AFRICA AND ROYALTY
Bob could at times be described as psychic. Those close to him say he once predicted that he would die at the age of 36! It is also understood that as a boy, just like his grandfather, he used to read peoples palms. When it came to Africa though, Bob had but a single message. Africa was home and that’s where he wanted to be. In one of his interviews, he says that he wanted to finish recording his music so he could go back to Ethiopia (meaning Africa), buy a farm and raise his children in peace. Unfortunately, he passed before he accomplished that dream but soon after he was gone, Rita Marley travelled to Ethiopia (she describes her presence in Ethiopia like putting a foot in heaven’s door) and was able to leave a piece of his dreadlocks there! She has since built a home in Ghana near a village called Konkonuru. In his latter days, Bob also described his invitation to perform at Zimbabwe’s Independence Day as the biggest honour of his life. Earlier in his life, Bob’s other vision that one day he would be rewarded by a ring had been realised when Emperor Haile Selassie’s son, Prince Asfaw Wossen, gave him a ring that once belonged to the Emperor himself. Bob wore the ring for the rest of his life and never took it off.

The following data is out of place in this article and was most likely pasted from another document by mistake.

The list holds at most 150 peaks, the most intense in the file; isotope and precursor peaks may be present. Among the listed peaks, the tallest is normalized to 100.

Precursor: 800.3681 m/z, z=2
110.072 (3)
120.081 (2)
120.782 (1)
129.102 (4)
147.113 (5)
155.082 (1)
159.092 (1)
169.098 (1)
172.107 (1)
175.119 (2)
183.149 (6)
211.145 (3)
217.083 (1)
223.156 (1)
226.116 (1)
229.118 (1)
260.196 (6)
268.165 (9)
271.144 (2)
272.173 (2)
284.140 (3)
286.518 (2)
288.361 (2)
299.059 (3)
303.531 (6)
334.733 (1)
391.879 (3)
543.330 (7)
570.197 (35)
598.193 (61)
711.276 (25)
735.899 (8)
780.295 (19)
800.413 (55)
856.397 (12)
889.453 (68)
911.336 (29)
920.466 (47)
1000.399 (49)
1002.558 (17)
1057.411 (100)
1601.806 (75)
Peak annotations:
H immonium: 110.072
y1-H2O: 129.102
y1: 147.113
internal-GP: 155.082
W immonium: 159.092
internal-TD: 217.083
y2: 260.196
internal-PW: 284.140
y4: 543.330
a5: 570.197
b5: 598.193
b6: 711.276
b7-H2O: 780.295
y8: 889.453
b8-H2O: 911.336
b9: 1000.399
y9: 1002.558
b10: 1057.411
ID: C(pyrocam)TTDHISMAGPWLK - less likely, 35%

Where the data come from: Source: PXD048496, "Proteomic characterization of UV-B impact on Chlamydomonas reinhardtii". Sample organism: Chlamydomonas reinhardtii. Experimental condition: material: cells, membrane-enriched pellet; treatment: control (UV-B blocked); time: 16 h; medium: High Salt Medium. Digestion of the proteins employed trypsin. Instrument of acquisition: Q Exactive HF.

Like most boys who trace their roots in various shanty slums of the World, Bob Marley was known to be a mad soccer fan. Wherever his tour bus stopped, whenever studio sessions were over, whenever he had time to spare, everyone knew it was time for some football. In 1975 during a football game in France, one of the players wearing sharp metal cleats stepped on Bob’s right foot and he suffered a serious injury to his big toe. Being the hard man he was, he refused to see doctors deeming the injury as “nothing” to stop him from performing and enjoying his football. Two years later, when he re-injured the toe, the nail fell off and malignant melanoma developed. Ironically, this type of cancer rarely affects people of colour! At this stage, doctors suggested that they cut the toe before the cancer spread but since Bob was under pressure to perform and his career had started to get off the ground, with all these factors combined with his Rastafarian roots of staying natural, he refused to permit the doctors to cut off the toe. On the morning of May 11, 1981, at the age of 36 as he had envisioned as a youngster, Bob Marley went to meet his creator. He died from the same melanoma that had spread to his lungs and brain. Happy Earth day Bob and thanks for the music and inspiration. One Love, Forever.